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fComputation

# fComputation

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07/03/2009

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Fundamental Concepts
Languages
o
A language is a subset of the set of all possible strings formed from a given set of symbols.
o
There must be a membership criterion for determining whether a particular stringin in the set.
Grammars
o
A grammar is a formal system for accepting or rejecting strings.
o
A grammar may be used as the membership criterion for a language.
Automata
o
An automaton is a simplified, formalized model of a computer.
o
An automaton may be used to compute the membership function for a language.
o
Automata can also compute other kinds of things.
Deterministic Finite Automata
DFAs are:
Deterministic--there is no element of choice
Finite--only a finite number of states and arcs
Acceptors--produce only a yes/no answer A DFA is drawn as a graph, with each
state
represented by a circle.One designated state is the
start state
.Some states (possibly including the start state) can be designated as
final states
.Arcs between states represent
state transitions
-- each such arc is labeled with the symbol thattriggers the transition.

Example DFA
Example input string:
1 0 0 1 1 1 0 0

Operation
while there are still characters in the string:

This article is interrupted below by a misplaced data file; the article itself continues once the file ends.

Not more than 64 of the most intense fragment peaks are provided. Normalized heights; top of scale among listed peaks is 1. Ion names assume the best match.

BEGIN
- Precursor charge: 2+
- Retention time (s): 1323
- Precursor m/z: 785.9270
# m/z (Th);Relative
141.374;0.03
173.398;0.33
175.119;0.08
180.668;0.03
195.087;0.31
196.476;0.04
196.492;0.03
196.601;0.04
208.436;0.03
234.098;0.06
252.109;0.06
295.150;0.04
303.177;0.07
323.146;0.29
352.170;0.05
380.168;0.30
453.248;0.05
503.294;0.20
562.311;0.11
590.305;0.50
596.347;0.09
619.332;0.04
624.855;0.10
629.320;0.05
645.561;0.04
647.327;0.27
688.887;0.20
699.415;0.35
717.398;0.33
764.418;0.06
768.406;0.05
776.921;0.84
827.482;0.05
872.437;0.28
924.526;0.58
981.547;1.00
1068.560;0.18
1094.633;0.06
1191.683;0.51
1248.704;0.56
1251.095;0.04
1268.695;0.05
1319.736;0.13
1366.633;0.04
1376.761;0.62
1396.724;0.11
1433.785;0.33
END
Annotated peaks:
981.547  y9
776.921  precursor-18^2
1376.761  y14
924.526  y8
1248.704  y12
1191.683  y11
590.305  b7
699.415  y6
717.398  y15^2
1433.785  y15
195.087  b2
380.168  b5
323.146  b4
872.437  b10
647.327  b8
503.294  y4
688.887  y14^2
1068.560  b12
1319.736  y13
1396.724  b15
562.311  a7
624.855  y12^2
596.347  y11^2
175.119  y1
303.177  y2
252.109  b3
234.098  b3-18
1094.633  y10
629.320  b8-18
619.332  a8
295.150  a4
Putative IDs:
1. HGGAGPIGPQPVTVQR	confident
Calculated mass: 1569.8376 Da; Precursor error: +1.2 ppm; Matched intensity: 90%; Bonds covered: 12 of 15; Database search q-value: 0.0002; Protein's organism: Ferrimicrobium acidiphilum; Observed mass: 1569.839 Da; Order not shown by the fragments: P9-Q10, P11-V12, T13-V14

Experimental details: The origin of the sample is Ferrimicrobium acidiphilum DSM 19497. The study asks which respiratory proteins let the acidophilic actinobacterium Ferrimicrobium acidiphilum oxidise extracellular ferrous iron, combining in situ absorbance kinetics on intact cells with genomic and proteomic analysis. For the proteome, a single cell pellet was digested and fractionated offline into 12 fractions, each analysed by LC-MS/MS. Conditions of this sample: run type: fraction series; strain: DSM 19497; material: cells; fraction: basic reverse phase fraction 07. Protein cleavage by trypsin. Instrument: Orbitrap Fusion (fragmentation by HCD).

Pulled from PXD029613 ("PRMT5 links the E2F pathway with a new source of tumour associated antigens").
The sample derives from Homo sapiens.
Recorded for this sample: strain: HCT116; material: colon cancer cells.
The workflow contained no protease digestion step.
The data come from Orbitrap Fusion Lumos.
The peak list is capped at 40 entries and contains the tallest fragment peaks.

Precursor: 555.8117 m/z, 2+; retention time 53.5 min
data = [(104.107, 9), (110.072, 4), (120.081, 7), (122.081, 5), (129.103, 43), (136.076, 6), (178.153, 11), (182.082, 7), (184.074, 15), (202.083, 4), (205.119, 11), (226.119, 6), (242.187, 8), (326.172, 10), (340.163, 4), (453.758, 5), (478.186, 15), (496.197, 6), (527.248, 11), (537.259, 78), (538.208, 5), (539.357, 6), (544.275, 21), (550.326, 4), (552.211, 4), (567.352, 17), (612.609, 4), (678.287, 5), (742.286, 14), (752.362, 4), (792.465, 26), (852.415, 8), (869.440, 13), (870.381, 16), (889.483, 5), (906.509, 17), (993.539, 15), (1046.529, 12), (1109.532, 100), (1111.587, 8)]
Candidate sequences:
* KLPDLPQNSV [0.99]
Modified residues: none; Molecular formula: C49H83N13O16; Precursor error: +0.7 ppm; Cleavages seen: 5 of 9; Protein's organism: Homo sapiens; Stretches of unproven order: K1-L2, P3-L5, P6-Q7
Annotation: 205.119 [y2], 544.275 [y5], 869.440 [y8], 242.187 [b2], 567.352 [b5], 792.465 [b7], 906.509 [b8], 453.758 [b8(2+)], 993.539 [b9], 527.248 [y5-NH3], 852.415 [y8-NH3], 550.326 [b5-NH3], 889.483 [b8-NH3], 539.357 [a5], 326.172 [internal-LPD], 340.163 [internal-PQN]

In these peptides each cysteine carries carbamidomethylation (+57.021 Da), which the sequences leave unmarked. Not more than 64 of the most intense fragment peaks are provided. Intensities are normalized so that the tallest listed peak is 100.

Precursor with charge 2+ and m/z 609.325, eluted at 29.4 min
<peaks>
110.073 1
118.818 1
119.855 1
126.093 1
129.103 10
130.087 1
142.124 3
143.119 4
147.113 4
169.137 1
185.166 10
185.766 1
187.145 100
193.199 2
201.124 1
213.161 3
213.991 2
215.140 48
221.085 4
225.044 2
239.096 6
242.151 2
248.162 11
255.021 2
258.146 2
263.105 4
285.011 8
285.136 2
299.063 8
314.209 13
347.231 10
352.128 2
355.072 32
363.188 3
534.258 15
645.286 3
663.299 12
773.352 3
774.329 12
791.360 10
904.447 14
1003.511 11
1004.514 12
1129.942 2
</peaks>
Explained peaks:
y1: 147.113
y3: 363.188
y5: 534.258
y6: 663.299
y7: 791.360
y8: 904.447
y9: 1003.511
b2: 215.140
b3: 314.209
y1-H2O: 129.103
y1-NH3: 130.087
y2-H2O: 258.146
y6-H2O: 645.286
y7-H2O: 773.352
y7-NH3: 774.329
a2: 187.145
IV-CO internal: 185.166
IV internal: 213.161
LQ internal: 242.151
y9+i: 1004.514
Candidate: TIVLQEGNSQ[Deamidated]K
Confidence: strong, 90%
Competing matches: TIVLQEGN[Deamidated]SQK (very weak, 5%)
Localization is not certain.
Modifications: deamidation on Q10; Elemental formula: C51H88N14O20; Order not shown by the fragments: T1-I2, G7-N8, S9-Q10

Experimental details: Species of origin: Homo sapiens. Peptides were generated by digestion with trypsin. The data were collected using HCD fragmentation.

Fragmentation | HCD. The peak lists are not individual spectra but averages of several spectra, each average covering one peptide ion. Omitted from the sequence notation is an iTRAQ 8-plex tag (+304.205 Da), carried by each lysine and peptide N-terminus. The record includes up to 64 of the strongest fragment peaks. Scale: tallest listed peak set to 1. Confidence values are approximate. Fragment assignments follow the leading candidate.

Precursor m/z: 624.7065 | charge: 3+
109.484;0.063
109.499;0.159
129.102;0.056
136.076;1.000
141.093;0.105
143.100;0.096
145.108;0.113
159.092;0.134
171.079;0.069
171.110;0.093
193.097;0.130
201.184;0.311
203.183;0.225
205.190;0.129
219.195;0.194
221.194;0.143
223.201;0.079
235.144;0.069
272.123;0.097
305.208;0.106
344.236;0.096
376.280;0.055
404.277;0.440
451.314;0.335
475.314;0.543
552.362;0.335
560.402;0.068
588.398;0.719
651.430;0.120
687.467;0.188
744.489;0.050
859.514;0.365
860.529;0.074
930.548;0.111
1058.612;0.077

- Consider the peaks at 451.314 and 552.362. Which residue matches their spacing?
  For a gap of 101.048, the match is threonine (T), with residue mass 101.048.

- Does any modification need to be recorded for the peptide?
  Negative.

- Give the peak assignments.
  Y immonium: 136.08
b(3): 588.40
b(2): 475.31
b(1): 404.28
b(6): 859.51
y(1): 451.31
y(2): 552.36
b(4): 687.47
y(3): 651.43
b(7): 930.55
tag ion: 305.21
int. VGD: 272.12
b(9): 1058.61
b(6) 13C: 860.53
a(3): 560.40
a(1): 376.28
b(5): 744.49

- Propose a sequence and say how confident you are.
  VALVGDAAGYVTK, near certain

o
o
From the current state, follow the arc that is labeled with the character just read; the state that the arc points to becomes the next currentstate;
When all characters have been read,
accept
the string if the current state is afinal state, otherwise
reject
the string.Sample trace: q0
1
q1
0
q3
0
q1
1
q0
1
q1
1
q0
0
q2
0
q0Since q0 is a final state, the string is accepted.
Formal Definition of a DFA
A
deterministic finite acceptor
or
dfa
is a quintuple:M = (Q, , , q0, F)where
Q is a finite set of
states,

is a finite set of symbols, the
input alphabet,

: Q Q is a
transition function,

q0 Q is the
initial state,

F Q is a set of
final states.
Note: The fact that is a function implies that every vertex has an outgoing arc for each member of .We can also define an
extended transition function
as: Q Q.If a DFA M = (Q, , , q0, F) is used as a membership criterion, then the set of strings accepted by M is a language. That is,L(M) = {w : (q0, w) F}.
Languages that can be defined by dfas are called
regular languages.
Nondeterministic Finite Automata
A finite-state automaton can be
nondeterministic
in either or both of two ways:A state may have two or more arcs emanating from it labeled with the same symbol. When thesymbol occurs in the input, either arc may be followed.A state may have one or more arcs emanating from itlabeled with (the empty string) . These arcs mayoptionally be followed without looking at the input or consuming an input symbol.Due to nondeterminism, the same string may cause an nfa to end up in one of several differentstates, some of which may be final while others are not. The string is accepted if
any
possibleending state is a final state.